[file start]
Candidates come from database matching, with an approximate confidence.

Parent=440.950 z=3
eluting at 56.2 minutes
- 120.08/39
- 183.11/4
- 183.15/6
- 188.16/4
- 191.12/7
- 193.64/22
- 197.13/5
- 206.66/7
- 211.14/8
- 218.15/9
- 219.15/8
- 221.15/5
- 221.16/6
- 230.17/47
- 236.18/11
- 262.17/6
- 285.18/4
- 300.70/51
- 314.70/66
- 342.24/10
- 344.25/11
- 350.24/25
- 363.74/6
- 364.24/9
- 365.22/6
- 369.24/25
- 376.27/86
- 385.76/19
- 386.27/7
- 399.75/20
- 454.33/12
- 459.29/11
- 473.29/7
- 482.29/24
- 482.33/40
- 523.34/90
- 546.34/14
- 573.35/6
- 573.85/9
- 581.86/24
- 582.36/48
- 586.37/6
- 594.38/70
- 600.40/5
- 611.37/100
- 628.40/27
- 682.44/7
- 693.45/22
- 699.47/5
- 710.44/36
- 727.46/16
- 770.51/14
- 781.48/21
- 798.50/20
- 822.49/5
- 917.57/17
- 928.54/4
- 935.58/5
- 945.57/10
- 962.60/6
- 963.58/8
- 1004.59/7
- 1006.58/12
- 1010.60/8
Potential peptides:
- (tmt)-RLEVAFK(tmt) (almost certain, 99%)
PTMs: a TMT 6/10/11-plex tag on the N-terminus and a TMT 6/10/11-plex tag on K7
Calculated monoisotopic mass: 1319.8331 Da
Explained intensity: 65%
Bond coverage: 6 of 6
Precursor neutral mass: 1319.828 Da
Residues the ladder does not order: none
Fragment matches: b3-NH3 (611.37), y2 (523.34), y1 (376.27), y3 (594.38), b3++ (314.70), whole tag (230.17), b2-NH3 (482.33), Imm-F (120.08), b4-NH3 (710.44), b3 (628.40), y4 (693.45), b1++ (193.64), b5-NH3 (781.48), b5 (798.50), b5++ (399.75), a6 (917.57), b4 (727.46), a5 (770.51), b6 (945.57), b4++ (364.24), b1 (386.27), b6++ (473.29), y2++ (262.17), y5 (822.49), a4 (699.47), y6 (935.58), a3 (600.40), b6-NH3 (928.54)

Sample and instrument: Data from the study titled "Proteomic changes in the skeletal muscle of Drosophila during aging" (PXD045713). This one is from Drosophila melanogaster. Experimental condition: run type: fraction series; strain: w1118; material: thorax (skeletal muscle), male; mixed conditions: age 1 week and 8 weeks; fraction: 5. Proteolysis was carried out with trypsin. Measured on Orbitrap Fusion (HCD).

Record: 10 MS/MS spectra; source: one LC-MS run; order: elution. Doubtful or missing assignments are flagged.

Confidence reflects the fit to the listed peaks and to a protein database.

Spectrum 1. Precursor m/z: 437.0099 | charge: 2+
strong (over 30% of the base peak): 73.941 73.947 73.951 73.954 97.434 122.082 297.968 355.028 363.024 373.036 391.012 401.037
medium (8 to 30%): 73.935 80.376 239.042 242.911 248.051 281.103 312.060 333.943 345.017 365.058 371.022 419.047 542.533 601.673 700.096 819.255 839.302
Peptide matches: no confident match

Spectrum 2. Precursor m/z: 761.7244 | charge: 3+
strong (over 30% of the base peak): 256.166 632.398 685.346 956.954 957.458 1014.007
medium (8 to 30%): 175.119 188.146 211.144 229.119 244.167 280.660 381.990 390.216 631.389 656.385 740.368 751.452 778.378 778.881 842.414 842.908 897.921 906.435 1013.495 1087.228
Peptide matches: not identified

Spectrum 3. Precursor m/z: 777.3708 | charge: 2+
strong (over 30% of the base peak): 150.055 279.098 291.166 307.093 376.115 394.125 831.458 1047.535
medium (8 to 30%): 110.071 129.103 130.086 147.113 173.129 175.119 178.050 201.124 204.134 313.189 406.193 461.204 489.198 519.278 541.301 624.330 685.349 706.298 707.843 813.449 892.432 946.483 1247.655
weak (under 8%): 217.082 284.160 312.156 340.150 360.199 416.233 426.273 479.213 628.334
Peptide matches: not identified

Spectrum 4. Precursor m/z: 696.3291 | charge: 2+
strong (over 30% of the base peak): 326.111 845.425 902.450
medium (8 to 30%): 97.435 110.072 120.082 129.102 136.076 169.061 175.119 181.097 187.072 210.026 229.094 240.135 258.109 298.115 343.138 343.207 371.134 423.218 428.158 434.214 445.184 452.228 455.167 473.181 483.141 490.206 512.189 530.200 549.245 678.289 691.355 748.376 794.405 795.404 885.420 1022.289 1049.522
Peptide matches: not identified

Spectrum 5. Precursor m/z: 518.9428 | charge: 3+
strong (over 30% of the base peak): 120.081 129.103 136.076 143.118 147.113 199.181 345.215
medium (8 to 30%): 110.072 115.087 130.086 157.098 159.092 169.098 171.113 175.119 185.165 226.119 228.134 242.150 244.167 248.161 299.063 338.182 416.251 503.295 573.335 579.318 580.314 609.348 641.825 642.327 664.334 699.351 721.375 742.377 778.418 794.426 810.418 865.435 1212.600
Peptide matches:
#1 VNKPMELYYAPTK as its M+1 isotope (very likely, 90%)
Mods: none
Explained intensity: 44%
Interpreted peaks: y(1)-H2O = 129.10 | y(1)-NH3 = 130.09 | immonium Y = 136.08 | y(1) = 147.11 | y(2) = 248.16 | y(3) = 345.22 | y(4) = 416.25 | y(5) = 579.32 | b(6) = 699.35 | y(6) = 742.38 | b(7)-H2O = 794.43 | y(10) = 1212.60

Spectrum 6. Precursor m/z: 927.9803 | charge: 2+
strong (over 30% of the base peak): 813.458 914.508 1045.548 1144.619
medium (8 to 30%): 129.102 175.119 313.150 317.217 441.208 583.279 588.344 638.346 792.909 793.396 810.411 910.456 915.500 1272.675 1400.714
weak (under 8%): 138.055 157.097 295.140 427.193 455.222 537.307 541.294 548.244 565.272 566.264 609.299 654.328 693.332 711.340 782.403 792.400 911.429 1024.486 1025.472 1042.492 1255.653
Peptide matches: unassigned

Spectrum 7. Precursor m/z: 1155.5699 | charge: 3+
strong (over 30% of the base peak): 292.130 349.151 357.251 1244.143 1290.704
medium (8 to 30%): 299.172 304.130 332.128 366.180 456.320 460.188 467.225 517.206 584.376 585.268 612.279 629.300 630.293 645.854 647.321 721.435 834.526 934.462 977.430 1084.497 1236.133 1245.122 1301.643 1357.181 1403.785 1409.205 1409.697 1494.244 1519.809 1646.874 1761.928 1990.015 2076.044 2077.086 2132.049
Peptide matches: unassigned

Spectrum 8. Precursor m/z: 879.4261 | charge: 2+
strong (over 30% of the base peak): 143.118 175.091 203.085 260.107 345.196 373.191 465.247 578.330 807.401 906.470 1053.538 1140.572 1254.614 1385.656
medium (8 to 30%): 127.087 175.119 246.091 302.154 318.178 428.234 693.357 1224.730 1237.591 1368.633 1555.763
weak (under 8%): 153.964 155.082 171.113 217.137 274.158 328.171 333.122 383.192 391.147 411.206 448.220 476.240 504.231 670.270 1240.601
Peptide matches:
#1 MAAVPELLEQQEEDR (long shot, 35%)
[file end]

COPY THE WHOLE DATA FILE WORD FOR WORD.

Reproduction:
Candidates come from database matching, with an approximate confidence.

Parent=440.950 z=3
eluting at 56.2 minutes
- 120.08/39
- 183.11/4
- 183.15/6
- 188.16/4
- 191.12/7
- 193.64/22
- 197.13/5
- 206.66/7
- 211.14/8
- 218.15/9
- 219.15/8
- 221.15/5
- 221.16/6
- 230.17/47
- 236.18/11
- 262.17/6
- 285.18/4
- 300.70/51
- 314.70/66
- 342.24/10
- 344.25/11
- 350.24/25
- 363.74/6
- 364.24/9
- 365.22/6
- 369.24/25
- 376.27/86
- 385.76/19
- 386.27/7
- 399.75/20
- 454.33/12
- 459.29/11
- 473.29/7
- 482.29/24
- 482.33/40
- 523.34/90
- 546.34/14
- 573.35/6
- 573.85/9
- 581.86/24
- 582.36/48
- 586.37/6
- 594.38/70
- 600.40/5
- 611.37/100
- 628.40/27
- 682.44/7
- 693.45/22
- 699.47/5
- 710.44/36
- 727.46/16
- 770.51/14
- 781.48/21
- 798.50/20
- 822.49/5
- 917.57/17
- 928.54/4
- 935.58/5
- 945.57/10
- 962.60/6
- 963.58/8
- 1004.59/7
- 1006.58/12
- 1010.60/8
Potential peptides:
- (tmt)-RLEVAFK(tmt) (almost certain, 99%)
PTMs: a TMT 6/10/11-plex tag on the N-terminus and a TMT 6/10/11-plex tag on K7
Calculated monoisotopic mass: 1319.8331 Da
Explained intensity: 65%
Bond coverage: 6 of 6
Precursor neutral mass: 1319.828 Da
Residues the ladder does not order: none
Fragment matches: b3-NH3 (611.37), y2 (523.34), y1 (376.27), y3 (594.38), b3++ (314.70), whole tag (230.17), b2-NH3 (482.33), Imm-F (120.08), b4-NH3 (710.44), b3 (628.40), y4 (693.45), b1++ (193.64), b5-NH3 (781.48), b5 (798.50), b5++ (399.75), a6 (917.57), b4 (727.46), a5 (770.51), b6 (945.57), b4++ (364.24), b1 (386.27), b6++ (473.29), y2++ (262.17), y5 (822.49), a4 (699.47), y6 (935.58), a3 (600.40), b6-NH3 (928.54)

Sample and instrument: Data from the study titled "Proteomic changes in the skeletal muscle of Drosophila during aging" (PXD045713). This one is from Drosophila melanogaster. Experimental condition: run type: fraction series; strain: w1118; material: thorax (skeletal muscle), male; mixed conditions: age 1 week and 8 weeks; fraction: 5. Proteolysis was carried out with trypsin. Measured on Orbitrap Fusion (HCD).

Record: 10 MS/MS spectra; source: one LC-MS run; order: elution. Doubtful or missing assignments are flagged.

Confidence reflects the fit to the listed peaks and to a protein database.

Spectrum 1. Precursor m/z: 437.0099 | charge: 2+
strong (over 30% of the base peak): 73.941 73.947 73.951 73.954 97.434 122.082 297.968 355.028 363.024 373.036 391.012 401.037
medium (8 to 30%): 73.935 80.376 239.042 242.911 248.051 281.103 312.060 333.943 345.017 365.058 371.022 419.047 542.533 601.673 700.096 819.255 839.302
Peptide matches: no confident match

Spectrum 2. Precursor m/z: 761.7244 | charge: 3+
strong (over 30% of the base peak): 256.166 632.398 685.346 956.954 957.458 1014.007
medium (8 to 30%): 175.119 188.146 211.144 229.119 244.167 280.660 381.990 390.216 631.389 656.385 740.368 751.452 778.378 778.881 842.414 842.908 897.921 906.435 1013.495 1087.228
Peptide matches: not identified

Spectrum 3. Precursor m/z: 777.3708 | charge: 2+
strong (over 30% of the base peak): 150.055 279.098 291.166 307.093 376.115 394.125 831.458 1047.535
medium (8 to 30%): 110.071 129.103 130.086 147.113 173.129 175.119 178.050 201.124 204.134 313.189 406.193 461.204 489.198 519.278 541.301 624.330 685.349 706.298 707.843 813.449 892.432 946.483 1247.655
weak (under 8%): 217.082 284.160 312.156 340.150 360.199 416.233 426.273 479.213 628.334
Peptide matches: not identified

Spectrum 4. Precursor m/z: 696.3291 | charge: 2+
strong (over 30% of the base peak): 326.111 845.425 902.450
medium (8 to 30%): 97.435 110.072 120.082 129.102 136.076 169.061 175.119 181.097 187.072 210.026 229.094 240.135 258.109 298.115 343.138 343.207 371.134 423.218 428.158 434.214 445.184 452.228 455.167 473.181 483.141 490.206 512.189 530.200 549.245 678.289 691.355 748.376 794.405 795.404 885.420 1022.289 1049.522
Peptide matches: not identified

Spectrum 5. Precursor m/z: 518.9428 | charge: 3+
strong (over 30% of the base peak): 120.081 129.103 136.076 143.118 147.113 199.181 345.215
medium (8 to 30%): 110.072 115.087 130.086 157.098 159.092 169.098 171.113 175.119 185.165 226.119 228.134 242.150 244.167 248.161 299.063 338.182 416.251 503.295 573.335 579.318 580.314 609.348 641.825 642.327 664.334 699.351 721.375 742.377 778.418 794.426 810.418 865.435 1212.600
Peptide matches:
#1 VNKPMELYYAPTK as its M+1 isotope (very likely, 90%)
Mods: none
Explained intensity: 44%
Interpreted peaks: y(1)-H2O = 129.10 | y(1)-NH3 = 130.09 | immonium Y = 136.08 | y(1) = 147.11 | y(2) = 248.16 | y(3) = 345.22 | y(4) = 416.25 | y(5) = 579.32 | b(6) = 699.35 | y(6) = 742.38 | b(7)-H2O = 794.43 | y(10) = 1212.60

Spectrum 6. Precursor m/z: 927.9803 | charge: 2+
strong (over 30% of the base peak): 813.458 914.508 1045.548 1144.619
medium (8 to 30%): 129.102 175.119 313.150 317.217 441.208 583.279 588.344 638.346 792.909 793.396 810.411 910.456 915.500 1272.675 1400.714
weak (under 8%): 138.055 157.097 295.140 427.193 455.222 537.307 541.294 548.244 565.272 566.264 609.299 654.328 693.332 711.340 782.403 792.400 911.429 1024.486 1025.472 1042.492 1255.653
Peptide matches: unassigned

Spectrum 7. Precursor m/z: 1155.5699 | charge: 3+
strong (over 30% of the base peak): 292.130 349.151 357.251 1244.143 1290.704
medium (8 to 30%): 299.172 304.130 332.128 366.180 456.320 460.188 467.225 517.206 584.376 585.268 612.279 629.300 630.293 645.854 647.321 721.435 834.526 934.462 977.430 1084.497 1236.133 1245.122 1301.643 1357.181 1403.785 1409.205 1409.697 1494.244 1519.809 1646.874 1761.928 1990.015 2076.044 2077.086 2132.049
Peptide matches: unassigned

Spectrum 8. Precursor m/z: 879.4261 | charge: 2+
strong (over 30% of the base peak): 143.118 175.091 203.085 260.107 345.196 373.191 465.247 578.330 807.401 906.470 1053.538 1140.572 1254.614 1385.656
medium (8 to 30%): 127.087 175.119 246.091 302.154 318.178 428.234 693.357 1224.730 1237.591 1368.633 1555.763
weak (under 8%): 153.964 155.082 171.113 217.137 274.158 328.171 333.122 383.192 391.147 411.206 448.220 476.240 504.231 670.270 1240.601
Peptide matches:
#1 MAAVPELLEQQEEDR (long shot, 35%)